How to Interview VAs


In case you missed it, read how to find virtual assistants in this post.  Now that you’ve created a working list of options, let’s figure out how you should narrow down that list with interviewing.


It’s important to have at least some general ideas on what you need from a VA/OBM.  Unless you’re just outsourcing someone strictly for copyediting, there are endless amounts of tasks you can delegate that a VA can dominate for you.

  • Write down all the tasks you know are important and critical for your business and categorize them by what you are doing now and what you need help with.  It’s good to discuss both so your VA has an idea what is being done, what needs to be done, and what is missing based on their professional experience and recommendation.

Write down a list of questions for them.  You may have a great idea about packages from their website, but VAs might be one of the professions where you simply cannot judge a book by it’s cover (though having a badass website, is pretty helpful, VAs!).  Here are some great questions to come prepared to ask them:

  • How long will a project take?
  • Can you or have you worked with ______?
  • How do you work?
  • What is your area of expertise?

In turn, here are some questions that the VA/OBM might ask you:

  • What tasks do you enjoy doing the most?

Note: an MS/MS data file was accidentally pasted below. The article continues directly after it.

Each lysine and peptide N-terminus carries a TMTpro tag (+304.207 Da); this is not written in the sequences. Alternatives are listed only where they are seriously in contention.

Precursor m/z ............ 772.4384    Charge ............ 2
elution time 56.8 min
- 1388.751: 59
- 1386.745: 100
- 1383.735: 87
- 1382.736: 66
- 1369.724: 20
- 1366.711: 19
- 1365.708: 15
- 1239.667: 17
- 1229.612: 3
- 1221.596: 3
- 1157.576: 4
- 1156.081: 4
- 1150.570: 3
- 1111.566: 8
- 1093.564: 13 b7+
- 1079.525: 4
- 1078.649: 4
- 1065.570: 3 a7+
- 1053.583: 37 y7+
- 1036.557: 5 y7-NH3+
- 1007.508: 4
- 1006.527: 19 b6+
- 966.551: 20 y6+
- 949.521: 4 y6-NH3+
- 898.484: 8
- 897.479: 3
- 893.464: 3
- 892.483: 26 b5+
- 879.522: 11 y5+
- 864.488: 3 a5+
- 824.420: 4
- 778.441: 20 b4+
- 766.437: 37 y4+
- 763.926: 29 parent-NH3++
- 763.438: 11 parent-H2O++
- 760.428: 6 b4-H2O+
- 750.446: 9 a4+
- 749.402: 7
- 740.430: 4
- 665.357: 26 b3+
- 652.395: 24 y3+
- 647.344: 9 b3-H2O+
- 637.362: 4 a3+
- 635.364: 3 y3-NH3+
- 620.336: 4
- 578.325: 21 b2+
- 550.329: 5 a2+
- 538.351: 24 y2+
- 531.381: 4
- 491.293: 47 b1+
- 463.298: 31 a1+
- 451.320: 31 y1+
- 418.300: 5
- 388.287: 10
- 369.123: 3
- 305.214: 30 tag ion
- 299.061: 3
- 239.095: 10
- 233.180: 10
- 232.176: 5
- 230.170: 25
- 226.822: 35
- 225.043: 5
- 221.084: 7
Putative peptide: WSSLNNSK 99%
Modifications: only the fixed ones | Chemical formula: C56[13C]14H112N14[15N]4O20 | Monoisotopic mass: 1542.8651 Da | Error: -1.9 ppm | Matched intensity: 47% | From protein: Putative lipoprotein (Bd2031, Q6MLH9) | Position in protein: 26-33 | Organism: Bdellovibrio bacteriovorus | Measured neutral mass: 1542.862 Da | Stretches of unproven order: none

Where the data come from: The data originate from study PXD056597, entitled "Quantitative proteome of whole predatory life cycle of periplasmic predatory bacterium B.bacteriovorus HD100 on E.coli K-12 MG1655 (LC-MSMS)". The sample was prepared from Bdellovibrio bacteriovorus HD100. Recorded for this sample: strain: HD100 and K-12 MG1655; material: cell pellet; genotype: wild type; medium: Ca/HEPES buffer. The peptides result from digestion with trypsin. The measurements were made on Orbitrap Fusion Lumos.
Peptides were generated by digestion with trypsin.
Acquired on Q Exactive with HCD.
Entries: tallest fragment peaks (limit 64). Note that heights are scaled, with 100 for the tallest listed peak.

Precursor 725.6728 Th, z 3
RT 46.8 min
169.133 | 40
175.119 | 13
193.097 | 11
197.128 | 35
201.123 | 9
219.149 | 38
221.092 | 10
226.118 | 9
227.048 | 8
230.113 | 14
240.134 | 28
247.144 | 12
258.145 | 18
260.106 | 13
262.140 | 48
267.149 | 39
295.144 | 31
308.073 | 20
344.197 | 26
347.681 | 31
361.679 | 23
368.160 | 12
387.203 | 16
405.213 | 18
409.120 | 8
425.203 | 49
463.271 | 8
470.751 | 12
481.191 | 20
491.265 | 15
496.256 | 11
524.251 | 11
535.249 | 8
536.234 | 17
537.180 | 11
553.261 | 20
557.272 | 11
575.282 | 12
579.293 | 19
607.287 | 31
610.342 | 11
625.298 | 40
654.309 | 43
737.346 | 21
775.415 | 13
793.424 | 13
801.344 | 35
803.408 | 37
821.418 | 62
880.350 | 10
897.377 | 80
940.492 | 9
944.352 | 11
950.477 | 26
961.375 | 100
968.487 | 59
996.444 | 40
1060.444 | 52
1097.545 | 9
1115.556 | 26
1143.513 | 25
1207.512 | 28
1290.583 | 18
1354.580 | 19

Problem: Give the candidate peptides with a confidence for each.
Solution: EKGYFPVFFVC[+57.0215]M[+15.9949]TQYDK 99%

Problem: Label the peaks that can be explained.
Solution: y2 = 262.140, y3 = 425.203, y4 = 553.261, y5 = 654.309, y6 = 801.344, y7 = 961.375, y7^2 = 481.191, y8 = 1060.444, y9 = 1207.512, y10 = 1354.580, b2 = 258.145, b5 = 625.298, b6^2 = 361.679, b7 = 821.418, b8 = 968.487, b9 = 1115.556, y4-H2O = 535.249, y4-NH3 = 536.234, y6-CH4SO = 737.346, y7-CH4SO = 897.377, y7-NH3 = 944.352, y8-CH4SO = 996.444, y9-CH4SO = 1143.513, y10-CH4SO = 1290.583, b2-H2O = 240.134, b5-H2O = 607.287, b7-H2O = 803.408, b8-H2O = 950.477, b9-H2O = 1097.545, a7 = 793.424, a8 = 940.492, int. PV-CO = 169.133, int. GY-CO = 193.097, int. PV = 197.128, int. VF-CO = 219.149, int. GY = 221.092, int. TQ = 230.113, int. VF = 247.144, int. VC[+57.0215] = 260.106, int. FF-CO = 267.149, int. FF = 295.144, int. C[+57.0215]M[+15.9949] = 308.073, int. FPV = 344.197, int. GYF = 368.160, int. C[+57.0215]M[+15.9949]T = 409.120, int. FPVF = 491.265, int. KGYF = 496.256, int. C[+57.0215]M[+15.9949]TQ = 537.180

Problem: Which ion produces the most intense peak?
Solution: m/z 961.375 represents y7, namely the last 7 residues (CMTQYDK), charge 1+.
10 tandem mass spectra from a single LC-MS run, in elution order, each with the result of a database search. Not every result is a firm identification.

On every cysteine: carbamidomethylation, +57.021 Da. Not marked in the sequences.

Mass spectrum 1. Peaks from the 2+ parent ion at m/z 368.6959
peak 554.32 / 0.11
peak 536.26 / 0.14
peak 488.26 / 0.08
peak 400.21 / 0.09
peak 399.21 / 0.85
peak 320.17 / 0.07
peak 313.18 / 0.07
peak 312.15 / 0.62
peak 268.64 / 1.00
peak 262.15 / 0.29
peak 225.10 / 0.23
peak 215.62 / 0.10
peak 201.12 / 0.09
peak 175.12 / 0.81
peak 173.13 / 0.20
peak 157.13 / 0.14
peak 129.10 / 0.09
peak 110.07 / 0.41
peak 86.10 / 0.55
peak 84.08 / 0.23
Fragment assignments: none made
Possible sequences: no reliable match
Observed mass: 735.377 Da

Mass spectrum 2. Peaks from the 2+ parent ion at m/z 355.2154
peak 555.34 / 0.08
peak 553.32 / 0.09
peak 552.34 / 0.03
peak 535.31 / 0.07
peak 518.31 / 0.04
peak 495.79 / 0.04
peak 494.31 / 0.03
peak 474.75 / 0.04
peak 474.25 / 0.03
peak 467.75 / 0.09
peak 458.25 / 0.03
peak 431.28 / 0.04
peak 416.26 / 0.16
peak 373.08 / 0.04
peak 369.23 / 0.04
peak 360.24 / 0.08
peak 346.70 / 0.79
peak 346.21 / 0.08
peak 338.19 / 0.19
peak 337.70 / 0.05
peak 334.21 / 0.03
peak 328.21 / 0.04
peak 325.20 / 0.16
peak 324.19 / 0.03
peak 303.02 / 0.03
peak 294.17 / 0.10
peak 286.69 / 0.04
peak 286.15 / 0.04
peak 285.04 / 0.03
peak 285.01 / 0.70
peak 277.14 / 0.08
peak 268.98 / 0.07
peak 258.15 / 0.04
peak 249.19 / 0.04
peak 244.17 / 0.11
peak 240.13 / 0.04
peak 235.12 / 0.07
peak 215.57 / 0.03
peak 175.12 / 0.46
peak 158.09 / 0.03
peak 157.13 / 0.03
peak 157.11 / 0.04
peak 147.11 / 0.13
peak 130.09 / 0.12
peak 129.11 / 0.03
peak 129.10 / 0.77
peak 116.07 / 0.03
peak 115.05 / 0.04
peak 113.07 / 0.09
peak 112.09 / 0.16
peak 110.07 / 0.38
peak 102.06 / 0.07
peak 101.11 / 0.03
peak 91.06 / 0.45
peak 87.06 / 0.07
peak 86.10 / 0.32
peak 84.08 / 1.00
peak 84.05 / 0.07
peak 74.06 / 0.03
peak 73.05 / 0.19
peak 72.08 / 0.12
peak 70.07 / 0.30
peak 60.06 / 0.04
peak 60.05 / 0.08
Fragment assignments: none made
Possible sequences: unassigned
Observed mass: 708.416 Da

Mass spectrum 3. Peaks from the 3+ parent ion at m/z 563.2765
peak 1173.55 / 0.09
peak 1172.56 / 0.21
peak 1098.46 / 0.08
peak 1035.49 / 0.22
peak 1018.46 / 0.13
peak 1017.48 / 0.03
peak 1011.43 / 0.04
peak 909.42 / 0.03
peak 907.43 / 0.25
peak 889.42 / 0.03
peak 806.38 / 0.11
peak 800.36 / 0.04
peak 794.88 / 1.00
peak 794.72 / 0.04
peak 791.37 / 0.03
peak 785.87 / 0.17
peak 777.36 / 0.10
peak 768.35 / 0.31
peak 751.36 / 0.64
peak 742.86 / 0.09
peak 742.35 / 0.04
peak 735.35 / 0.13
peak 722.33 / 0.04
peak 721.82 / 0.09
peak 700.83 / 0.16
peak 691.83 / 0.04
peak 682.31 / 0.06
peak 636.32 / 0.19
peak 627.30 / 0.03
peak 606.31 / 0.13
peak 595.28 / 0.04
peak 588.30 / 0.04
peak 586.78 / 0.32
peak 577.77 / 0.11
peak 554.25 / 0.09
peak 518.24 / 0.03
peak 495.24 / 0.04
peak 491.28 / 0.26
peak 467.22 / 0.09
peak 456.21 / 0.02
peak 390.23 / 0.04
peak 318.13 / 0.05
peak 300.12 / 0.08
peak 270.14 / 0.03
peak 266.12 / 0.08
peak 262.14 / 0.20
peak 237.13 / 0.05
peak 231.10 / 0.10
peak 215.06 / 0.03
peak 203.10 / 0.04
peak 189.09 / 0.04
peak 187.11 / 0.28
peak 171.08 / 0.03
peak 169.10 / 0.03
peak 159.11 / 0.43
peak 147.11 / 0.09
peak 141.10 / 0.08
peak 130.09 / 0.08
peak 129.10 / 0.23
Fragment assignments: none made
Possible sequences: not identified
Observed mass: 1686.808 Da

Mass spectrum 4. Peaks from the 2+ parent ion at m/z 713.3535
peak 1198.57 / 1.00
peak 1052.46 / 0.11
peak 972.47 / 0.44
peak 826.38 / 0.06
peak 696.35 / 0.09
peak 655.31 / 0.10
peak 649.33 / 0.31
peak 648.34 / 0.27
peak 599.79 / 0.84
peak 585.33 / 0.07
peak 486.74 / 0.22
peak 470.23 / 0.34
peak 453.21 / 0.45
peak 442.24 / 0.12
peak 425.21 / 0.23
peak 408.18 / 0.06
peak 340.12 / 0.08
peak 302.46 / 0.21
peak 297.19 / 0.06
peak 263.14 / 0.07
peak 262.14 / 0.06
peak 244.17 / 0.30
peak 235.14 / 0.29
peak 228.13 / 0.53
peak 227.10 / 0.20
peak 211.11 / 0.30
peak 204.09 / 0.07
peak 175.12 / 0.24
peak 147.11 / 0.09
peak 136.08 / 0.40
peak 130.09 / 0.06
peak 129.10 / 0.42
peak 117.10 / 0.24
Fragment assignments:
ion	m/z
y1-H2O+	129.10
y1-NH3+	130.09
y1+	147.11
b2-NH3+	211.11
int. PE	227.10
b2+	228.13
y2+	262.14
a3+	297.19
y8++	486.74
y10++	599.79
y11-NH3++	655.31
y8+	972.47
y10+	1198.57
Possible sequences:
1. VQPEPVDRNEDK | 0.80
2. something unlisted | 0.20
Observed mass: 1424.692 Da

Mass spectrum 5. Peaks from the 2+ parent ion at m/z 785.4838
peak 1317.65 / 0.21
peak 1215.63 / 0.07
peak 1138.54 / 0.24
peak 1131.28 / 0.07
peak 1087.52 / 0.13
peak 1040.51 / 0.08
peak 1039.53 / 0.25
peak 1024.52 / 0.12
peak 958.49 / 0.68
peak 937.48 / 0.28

• What tasks, especially the recurring ones, do you NOT enjoy doing?  Or, which ones are taking too much of your time?
  • What tasks are the most important for generating your revenue or growing your business?
  • What is your area of expertise?
  • What areas are NOT your forte?
  • What are things you need immediate help doing in order to move on with a certain task or project?
  • What systems/tools are you currently using (eg, apps, software programs, WordPress theme, plugins, email autoresponder, etc)?
  • Do you use a project management tool?

Knowing the answers to some of those questions will help you kind of guide you when determining what you actually need from a VA before going through all the interviewing process.  And, of course, go ahead and ask who you’re interviewing some of those same questions!  Every person has a preferential app, program, software, technique, etc.  Sometimes you want everything to align perfectly, however sometimes it’s good to mix and match to stay well-rounded.


There are many different types and levels of VA’s, from general more administrative tasks like data entry and email management to advanced specialized tasks like web development and SEO marketing.  In fact, freelancer designers are even under the umbrella of VAs.  Because of this, many offer different types of packages depending on what you’re looking for and needing.

There is absolutely a need for each tier (and experience level) and this is a consideration you need to have when you are researching, interviewing, and hiring someone to be a paid employee (though, technically speaking they are an independent contractor).

Skill Space would like to offer a special shout-out to the VA/OBMs who helped create this series: Amber Kim, Georgi Peterson, Melorna Lloyd, and Yolanda McAdam.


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